Merwilla plumbea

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Merwilla plumbea (Lindl.) Speta

Asparagaceae

Life form: bulb or tuber
Usage: ornamental plant

Exposure: sun   9

Moisture: dry bis Moisture: moderately moist

Soil: gritty loam

Arrangement: basal
Leaves: decidious

Shape: lanceolate

Division: simple

Shape: six-stellate
Fruit: loculicidal capsule

112A / 9ab5dd 

Inflorescence: raceme

Petals: not specified
Habit: not specified

Growth form: not specified

Taxonomy

Divisio:
Magnoliophyta
Subdivisio:
Magnoliophytina
Classis:
Liliopsida
Subclassis:
Liliidae
Superordo:
Lilianae
Ordo:
Asparagales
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Merwilla plumbea belongs to the group of bulbous and tuberous plants.

Naming

Merwilla plumbea was already described and the name validly published by John Lindley. It was Franz Speta, however, who reclassified it into todays valid botanical systematics in 1998.

Taxonomy

Merwilla plumbea is a species in the genus Merwilla which contains 3 species and belongs to the family of the Asparagaceae (Asparagus Family).

Characteristics

Growth

The plants reach heights of 30 to 100 centimetres.

Leaves

Merwilla plumbea is deciduous. The simple leaves are basal. They are lanceolate with entire margins.

Flowers and Fruits

Merwilla plumbea produces racemes of light-blue six-stellate flowers from May to June.

The plants produce loculicidal capsules.

Root System

Distribution

Cultivation

The plants prefer a sunny situation on dry to moderately moist soil. The substrate should be gritty loam. They tolerate temperatures down to -7°C (USDA zone 9).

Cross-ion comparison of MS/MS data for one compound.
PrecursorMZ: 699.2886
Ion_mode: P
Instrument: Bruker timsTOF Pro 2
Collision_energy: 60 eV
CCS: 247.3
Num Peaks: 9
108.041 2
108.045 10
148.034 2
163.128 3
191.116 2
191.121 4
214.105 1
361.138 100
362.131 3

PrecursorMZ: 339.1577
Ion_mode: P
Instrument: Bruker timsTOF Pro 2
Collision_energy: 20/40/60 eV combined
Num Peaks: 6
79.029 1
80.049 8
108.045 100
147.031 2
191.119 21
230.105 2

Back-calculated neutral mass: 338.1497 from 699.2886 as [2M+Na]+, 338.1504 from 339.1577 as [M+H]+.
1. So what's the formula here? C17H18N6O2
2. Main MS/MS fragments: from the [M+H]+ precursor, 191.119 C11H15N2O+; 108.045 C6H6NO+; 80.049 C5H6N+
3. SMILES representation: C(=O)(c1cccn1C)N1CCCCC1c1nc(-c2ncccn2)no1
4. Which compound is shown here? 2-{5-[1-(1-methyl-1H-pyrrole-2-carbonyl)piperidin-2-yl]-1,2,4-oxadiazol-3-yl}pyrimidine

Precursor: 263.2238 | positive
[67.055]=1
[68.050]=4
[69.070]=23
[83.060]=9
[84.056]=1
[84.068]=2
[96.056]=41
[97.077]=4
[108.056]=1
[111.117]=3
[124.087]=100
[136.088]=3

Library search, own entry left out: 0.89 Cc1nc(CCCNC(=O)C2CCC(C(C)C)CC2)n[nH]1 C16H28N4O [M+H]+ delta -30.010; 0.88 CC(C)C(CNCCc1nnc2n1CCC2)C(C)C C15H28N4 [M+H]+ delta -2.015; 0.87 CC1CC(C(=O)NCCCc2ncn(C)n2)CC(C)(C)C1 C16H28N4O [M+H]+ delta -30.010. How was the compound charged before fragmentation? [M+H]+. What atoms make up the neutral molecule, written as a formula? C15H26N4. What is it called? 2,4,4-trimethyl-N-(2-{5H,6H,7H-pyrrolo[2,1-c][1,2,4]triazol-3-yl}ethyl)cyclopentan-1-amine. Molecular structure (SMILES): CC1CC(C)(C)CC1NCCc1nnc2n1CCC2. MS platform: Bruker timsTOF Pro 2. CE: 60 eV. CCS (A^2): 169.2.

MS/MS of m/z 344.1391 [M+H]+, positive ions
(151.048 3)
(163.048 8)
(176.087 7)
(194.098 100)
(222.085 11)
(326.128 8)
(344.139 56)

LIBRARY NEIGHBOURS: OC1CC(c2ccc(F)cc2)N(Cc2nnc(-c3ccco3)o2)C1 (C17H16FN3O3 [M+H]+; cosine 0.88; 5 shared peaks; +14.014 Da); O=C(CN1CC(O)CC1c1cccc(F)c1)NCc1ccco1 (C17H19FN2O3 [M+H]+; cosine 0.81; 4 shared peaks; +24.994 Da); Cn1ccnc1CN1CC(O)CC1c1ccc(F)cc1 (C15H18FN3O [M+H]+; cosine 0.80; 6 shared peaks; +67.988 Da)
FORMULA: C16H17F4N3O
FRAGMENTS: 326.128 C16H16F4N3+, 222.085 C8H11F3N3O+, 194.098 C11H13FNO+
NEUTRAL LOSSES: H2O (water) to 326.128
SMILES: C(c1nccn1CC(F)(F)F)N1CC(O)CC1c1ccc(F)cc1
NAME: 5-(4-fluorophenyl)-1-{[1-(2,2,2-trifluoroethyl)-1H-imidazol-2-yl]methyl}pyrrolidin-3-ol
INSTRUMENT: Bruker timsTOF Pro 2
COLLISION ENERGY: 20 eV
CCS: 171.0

Classification after Prof. Dr. Sieber

  • woods (soil usually rich in organic material)

Uses

Suited for naturalizing and for nature gardens.

Maintenance and Propagation

  • Remove withered flowers.
  • The leaves should be left on the plants after flowering so that they can gather strength for the following year.
  • Plant in late summer 8 centimetres deep.

Propagate by sowing seed in a cold frame when seeds are ripe or by bulblets in late summer.

Cultivars

Pests and Diseases

Disfigured and discoloured leaves and flowers indicate a viral infection. Remove affected plants and control insects that may spread the disease.

Literature

  • Walter Erhardt, Erich Götz, Nils Bödeker, Siegmund Seybold: Der große Zander. Eugen Ulmer KG, Stuttgart 2008, ISBN 978-3-8001-5406-7. (Ger.)
  • Christoper Brickell (Editor-in-chief): RHS A-Z Encyclopedia of Garden Plants. Third edition. Dorling Kindersley, London 2003, ISBN 0-7513-3738-2.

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